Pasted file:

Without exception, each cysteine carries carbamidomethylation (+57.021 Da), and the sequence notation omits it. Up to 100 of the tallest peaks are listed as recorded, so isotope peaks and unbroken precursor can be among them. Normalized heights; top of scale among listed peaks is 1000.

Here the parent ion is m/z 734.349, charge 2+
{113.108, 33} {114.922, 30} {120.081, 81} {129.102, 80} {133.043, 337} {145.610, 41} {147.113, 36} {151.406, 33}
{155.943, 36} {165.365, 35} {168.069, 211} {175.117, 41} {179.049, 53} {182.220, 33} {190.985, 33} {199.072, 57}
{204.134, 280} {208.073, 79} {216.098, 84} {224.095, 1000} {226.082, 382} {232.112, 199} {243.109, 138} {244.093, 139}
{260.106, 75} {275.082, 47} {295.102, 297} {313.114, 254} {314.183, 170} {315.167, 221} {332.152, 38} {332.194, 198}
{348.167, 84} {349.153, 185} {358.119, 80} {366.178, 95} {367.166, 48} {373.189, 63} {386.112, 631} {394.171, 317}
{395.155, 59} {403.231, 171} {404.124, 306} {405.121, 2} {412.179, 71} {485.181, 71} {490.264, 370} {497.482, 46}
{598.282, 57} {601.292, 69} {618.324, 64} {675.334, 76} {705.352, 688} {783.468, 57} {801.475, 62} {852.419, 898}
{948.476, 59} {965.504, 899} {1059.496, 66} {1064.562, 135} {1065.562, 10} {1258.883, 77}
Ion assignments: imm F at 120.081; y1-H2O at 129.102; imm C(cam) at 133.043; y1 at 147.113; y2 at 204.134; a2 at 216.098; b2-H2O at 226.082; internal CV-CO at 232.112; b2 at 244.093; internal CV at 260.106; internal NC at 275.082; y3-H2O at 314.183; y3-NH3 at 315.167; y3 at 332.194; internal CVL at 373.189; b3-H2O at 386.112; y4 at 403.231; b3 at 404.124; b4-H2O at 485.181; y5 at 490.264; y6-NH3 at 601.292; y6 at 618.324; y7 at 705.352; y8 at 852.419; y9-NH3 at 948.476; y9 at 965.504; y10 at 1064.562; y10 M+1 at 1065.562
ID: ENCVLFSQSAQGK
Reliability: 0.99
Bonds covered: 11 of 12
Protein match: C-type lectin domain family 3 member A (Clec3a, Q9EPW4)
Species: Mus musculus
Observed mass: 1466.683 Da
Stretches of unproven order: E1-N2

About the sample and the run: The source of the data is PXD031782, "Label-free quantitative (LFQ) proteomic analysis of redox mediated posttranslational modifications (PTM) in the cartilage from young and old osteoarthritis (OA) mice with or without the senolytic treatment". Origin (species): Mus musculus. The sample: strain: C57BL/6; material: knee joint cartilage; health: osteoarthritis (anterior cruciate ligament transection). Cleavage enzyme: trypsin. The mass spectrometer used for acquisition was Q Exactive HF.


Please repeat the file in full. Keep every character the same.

Without exception, each cysteine carries carbamidomethylation (+57.021 Da), and the sequence notation omits it. Up to 100 of the tallest peaks are listed as recorded, so isotope peaks and unbroken precursor can be among them. Normalized heights; top of scale among listed peaks is 1000.

Here the parent ion is m/z 734.349, charge 2+
{113.108, 33} {114.922, 30} {120.081, 81} {129.102, 80} {133.043, 337} {145.610, 41} {147.113, 36} {151.406, 33}
{155.943, 36} {165.365, 35} {168.069, 211} {175.117, 41} {179.049, 53} {182.220, 33} {190.985, 33} {199.072, 57}
{204.134, 280} {208.073, 79} {216.098, 84} {224.095, 1000} {226.082, 382} {232.112, 199} {243.109, 138} {244.093, 139}
{260.106, 75} {275.082, 47} {295.102, 297} {313.114, 254} {314.183, 170} {315.167, 221} {332.152, 38} {332.194, 198}
{348.167, 84} {349.153, 185} {358.119, 80} {366.178, 95} {367.166, 48} {373.189, 63} {386.112, 631} {394.171, 317}
{395.155, 59} {403.231, 171} {404.124, 306} {405.121, 2} {412.179, 71} {485.181, 71} {490.264, 370} {497.482, 46}
{598.282, 57} {601.292, 69} {618.324, 64} {675.334, 76} {705.352, 688} {783.468, 57} {801.475, 62} {852.419, 898}
{948.476, 59} {965.504, 899} {1059.496, 66} {1064.562, 135} {1065.562, 10} {1258.883, 77}
Ion assignments: imm F at 120.081; y1-H2O at 129.102; imm C(cam) at 133.043; y1 at 147.113; y2 at 204.134; a2 at 216.098; b2-H2O at 226.082; internal CV-CO at 232.112; b2 at 244.093; internal CV at 260.106; internal NC at 275.082; y3-H2O at 314.183; y3-NH3 at 315.167; y3 at 332.194; internal CVL at 373.189; b3-H2O at 386.112; y4 at 403.231; b3 at 404.124; b4-H2O at 485.181; y5 at 490.264; y6-NH3 at 601.292; y6 at 618.324; y7 at 705.352; y8 at 852.419; y9-NH3 at 948.476; y9 at 965.504; y10 at 1064.562; y10 M+1 at 1065.562
ID: ENCVLFSQSAQGK
Reliability: 0.99
Bonds covered: 11 of 12
Protein match: C-type lectin domain family 3 member A (Clec3a, Q9EPW4)
Species: Mus musculus
Observed mass: 1466.683 Da
Stretches of unproven order: E1-N2

About the sample and the run: The source of the data is PXD031782, "Label-free quantitative (LFQ) proteomic analysis of redox mediated posttranslational modifications (PTM) in the cartilage from young and old osteoarthritis (OA) mice with or without the senolytic treatment". Origin (species): Mus musculus. The sample: strain: C57BL/6; material: knee joint cartilage; health: osteoarthritis (anterior cruciate ligament transection). Cleavage enzyme: trypsin. The mass spectrometer used for acquisition was Q Exactive HF.